If you are serious about taking photos of birds there is only one type of camera you should use, and that is a dslr camera. Point and shoot cameras, even the top end ones, simply aren’t up to snuff and whilst you can take photos of birds with them, they won’t be any good. Many photographers argue mirrorless cameras are the way to go, however I am not so sure. Mirrorless camera technology has come a long way and they are very good, but not for moving subjects. The only type of camera you should use for bird photography is a dslr camera. You can, arguably, use any dslr camera for bird photography however I would recommend a crop sensor camera every time.
I have a full frame dslr camera and a crop sensor dslr camera and I have to say that when I want to go out and take some photos of birds I instantly reach for the crop sensor camera. This may seem strange given full frame cameras have superior image quality but I do have my reasons. Besides, the image quality of my crop sensor camera is still exceptional and you’ll only see the difference in image quality between my full camera and my crop sensor camera is if you go pixel peeping on the computer, and no one does that in real life!
Cameras with a crop sensor have the “crop factor” effect which is very useful. Using the crop sensor camera effectively increases the focal length of my lens by 160%. This means the Canon 100 – 400L IS lens I typically use for bird photography has an effective focal length of 160mm – 640mm, which is really cool, especially since there are times when you always need a little more reach.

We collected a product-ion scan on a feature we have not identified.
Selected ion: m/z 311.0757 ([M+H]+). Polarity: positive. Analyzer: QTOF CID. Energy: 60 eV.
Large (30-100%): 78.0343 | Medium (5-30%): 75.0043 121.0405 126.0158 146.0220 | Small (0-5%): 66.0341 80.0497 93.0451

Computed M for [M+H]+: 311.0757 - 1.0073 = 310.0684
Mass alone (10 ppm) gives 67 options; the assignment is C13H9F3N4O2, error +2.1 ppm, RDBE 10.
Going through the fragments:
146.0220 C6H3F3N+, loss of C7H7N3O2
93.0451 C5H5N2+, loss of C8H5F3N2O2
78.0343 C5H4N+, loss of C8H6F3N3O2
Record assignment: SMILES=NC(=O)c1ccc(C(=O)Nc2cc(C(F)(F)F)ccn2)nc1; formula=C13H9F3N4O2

My crop sensor camera has faster processors than my full frame camera, which means it has higher burst rate and I can fire off more shots in quick succession. The higher the burst rate the greater the chance of getting a sharp shot, the greater the chance of getting a different type of shot and the higher my hit rate. To put it in perspective the burst rate of my full frame camera is 4 frames per second whereas the burst rate of my crop sensor camera is 8 frames per second.
My crop sensor camera has more autofocus points, and also has more sensitive autofocus points than my full frame camera. The greater the number of autofocus points, combined with their increased sensitivity, means I can lock on to the birds quickly, efficiently and stay locked on them too. My crop sensor camera is built of moving subjects, whereas my full frame camera is slow and struggles with moving subjects therefore it makes sense to use the crop sensor camera.
The camera I use for bird photography
"The awesome Canon 7d - An excellent bird photography camera"
The camera I use for bird photography is the Canon 7d, and I have to say that it is awesome and does everything I need it to, and more. The Canon 7d has a magnesium alloy body and is weather sealed, which makes it super strong and more than capable of being able to deal with whatever Mother Nature throws at it. The 7d has super quick processors (for a high burst rate), super sensitive auto focus points (for super quick focusing) and the image quality is superb. The Canon 7d is an excellent tool for bird photography and the only camera I would use instead would be the Canon 1d, which is several times more expensive and something I would never own because it is way over my budget.
If you think the Canon 7d MkII is out of your budget have you considered the Canon 7d markI? This camera has now been discontinued and because of this the price of used and second hand models have gone through the floor, which means there are loads of bargains to be had. If you want to buy a used Canon 7d (and I would seriously consider it) there is only one place to go and that is eBay, where there are loads of deals and bargains to be had.
If you want to check out what used Canon 7ds are currently available on eBay try using the eBay search box below.
What are you waiting for? Go grab yourself a bargain
Keen photographer addicted to cameras, lenses and everything photography related. Feel free to follow me in my photography ramblings, and if you have any thoughts, comments, queries or anything else to add I would love to hear from you.